Cat: SC: Need to review HC’s CAT jurisdiction | India News – Times of India


NEW DELHI: Just over a year after ruling that only the Delhi high court and no other HCs would have jurisdiction to entertain a plea against a decision taken by the principal bench of Central Administrative Tribunal, the Supreme Court on Friday said its verdict in the case relating to former West Bengal chief secretary Alapan Bandhopadhyay needed to be re-examined.
In January last year, the top court had allowed the Centre’s plea and set aside the order of the Calcutta HC which had quashed CAT chairman’s order to transfer the hearing on Bandyopadhyay’s plea against disciplinary proceedings from Calcutta bench of CAT to itsprincipal bench in Delhi. The apex court had held that only Delhi HC would have jurisdiction to deal with any petition against the chairman’s order.
The same issue cropped up in the legal wrangle between the Centre and Magsaysay award winner IFS officer SanjivChaturvedi with the Uttrakhand HC quashing the CAT principal bench order to transfer the case from Allahabad bench to itself and the Centre questioning the HC jurisdiction in view of the SC order last year.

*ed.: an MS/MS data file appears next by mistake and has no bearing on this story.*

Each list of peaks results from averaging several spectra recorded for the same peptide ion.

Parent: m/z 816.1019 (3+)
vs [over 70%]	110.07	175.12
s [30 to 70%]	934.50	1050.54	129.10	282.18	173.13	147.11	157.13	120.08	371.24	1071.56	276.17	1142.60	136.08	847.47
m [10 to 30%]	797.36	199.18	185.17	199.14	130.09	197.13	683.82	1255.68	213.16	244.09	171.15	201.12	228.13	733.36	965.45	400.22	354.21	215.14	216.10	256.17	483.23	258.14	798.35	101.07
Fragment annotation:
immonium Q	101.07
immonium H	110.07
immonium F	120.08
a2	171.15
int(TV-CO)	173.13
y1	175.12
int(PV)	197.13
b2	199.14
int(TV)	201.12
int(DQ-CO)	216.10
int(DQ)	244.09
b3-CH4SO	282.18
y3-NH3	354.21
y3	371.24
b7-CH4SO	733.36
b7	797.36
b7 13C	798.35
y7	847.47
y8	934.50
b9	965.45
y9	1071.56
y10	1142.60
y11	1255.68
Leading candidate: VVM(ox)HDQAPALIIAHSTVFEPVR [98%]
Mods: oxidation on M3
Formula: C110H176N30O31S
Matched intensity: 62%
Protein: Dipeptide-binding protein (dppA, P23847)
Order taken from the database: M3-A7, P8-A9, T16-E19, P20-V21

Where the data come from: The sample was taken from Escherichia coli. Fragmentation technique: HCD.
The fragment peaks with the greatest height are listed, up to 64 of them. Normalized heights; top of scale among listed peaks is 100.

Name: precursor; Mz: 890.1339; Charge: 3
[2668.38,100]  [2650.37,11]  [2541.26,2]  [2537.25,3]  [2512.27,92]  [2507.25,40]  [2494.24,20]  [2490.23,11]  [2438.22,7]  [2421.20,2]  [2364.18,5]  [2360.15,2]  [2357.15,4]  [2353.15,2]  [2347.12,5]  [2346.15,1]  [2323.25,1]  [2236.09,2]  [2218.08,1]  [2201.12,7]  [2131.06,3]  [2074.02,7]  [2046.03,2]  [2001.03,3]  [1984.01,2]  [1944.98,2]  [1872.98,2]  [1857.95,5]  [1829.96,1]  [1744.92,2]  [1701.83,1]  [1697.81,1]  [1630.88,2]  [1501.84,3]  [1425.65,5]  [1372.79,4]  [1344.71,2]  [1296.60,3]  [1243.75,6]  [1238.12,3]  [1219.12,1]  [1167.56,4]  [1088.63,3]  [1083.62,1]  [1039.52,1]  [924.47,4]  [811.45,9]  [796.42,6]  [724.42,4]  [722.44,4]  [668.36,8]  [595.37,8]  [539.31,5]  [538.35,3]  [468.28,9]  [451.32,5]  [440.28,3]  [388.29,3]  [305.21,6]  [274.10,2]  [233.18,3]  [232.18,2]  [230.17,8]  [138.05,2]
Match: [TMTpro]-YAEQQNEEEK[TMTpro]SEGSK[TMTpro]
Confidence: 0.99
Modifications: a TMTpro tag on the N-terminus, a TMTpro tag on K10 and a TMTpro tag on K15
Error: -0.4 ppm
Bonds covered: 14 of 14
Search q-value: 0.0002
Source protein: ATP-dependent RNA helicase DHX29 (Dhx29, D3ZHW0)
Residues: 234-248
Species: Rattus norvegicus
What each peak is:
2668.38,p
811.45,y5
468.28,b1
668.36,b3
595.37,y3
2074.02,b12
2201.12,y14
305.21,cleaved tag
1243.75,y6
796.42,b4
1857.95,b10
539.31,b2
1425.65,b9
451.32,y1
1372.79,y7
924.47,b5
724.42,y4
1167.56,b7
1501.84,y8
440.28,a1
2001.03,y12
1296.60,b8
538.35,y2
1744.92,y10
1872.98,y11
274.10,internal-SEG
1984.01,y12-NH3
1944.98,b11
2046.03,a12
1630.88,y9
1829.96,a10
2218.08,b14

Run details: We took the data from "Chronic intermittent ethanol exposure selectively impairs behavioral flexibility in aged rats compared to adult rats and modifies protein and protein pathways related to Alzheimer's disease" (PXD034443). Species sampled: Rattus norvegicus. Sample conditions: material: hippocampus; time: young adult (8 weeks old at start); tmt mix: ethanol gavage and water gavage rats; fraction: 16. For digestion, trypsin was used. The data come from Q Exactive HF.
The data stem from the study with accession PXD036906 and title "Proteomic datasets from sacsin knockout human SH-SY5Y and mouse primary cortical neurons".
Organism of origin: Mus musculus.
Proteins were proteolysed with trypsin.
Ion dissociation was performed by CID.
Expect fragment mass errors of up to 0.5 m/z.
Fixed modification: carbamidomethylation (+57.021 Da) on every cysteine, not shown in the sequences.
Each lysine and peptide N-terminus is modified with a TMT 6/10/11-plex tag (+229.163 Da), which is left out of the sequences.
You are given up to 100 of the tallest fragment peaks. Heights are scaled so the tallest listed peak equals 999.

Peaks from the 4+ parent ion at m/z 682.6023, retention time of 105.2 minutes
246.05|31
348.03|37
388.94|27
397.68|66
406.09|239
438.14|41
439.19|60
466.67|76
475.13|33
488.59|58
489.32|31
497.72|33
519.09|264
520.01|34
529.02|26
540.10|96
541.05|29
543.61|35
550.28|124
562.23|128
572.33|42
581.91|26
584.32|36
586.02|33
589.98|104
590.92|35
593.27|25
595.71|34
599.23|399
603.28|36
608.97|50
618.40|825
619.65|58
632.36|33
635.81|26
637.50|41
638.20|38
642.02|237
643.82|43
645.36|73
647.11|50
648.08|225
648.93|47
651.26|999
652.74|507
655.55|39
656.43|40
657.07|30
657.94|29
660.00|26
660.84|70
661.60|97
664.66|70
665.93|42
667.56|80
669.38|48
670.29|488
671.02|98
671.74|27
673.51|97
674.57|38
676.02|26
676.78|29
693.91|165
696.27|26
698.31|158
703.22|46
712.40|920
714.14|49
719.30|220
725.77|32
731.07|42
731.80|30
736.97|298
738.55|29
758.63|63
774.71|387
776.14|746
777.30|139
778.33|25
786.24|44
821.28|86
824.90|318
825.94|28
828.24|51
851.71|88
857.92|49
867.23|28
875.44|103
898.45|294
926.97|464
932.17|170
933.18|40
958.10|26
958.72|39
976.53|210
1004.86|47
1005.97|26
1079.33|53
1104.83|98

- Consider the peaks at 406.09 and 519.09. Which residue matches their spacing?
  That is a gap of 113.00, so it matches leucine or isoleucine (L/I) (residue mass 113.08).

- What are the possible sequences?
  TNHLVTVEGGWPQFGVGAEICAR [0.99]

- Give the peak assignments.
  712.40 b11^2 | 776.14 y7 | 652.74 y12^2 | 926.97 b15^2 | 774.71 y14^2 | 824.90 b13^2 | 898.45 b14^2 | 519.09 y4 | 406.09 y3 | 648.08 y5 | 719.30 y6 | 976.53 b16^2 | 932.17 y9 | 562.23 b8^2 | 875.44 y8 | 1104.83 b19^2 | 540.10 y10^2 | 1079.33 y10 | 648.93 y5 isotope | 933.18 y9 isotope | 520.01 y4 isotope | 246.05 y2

Observing that the issue of territorial jurisdiction of HCs is important and it would affect many government employees who are posted across the country, a bench of Justices M R Shah and B V Nagarathna said it has to be adjudicated by a larger bench. “Let the registry place the matter before the Chief Justice of India at the earliest,” the bench said.
The bench agreed with the contention of advocate Shyam Divan who pleaded the court that last year’s verdict should be re-examined as it would create enormous hardships to employees who would be forced to come to Delhi to challenge in Delhi HC the adverse any order passed against them by CAT principal bench.
“The remedies under Article 226 and Article 227 (before HCs) are extremely valuable remedies available to citizens where they reside or carry on business or are posted. The scheme does not require citizens to come exclusively all the way to Delhi to seek redressal. Thus, limiting the remedy under Article 226 is contrary to the spirit of the Constitution, contrary to the spirit and principle of access to justice and contrary to the basic structure of the Constitution. . . ,” Divan said. He said all 25 HCs have equivalent jurisdiction and no discrimination or special treatment is envisaged to any particular HC.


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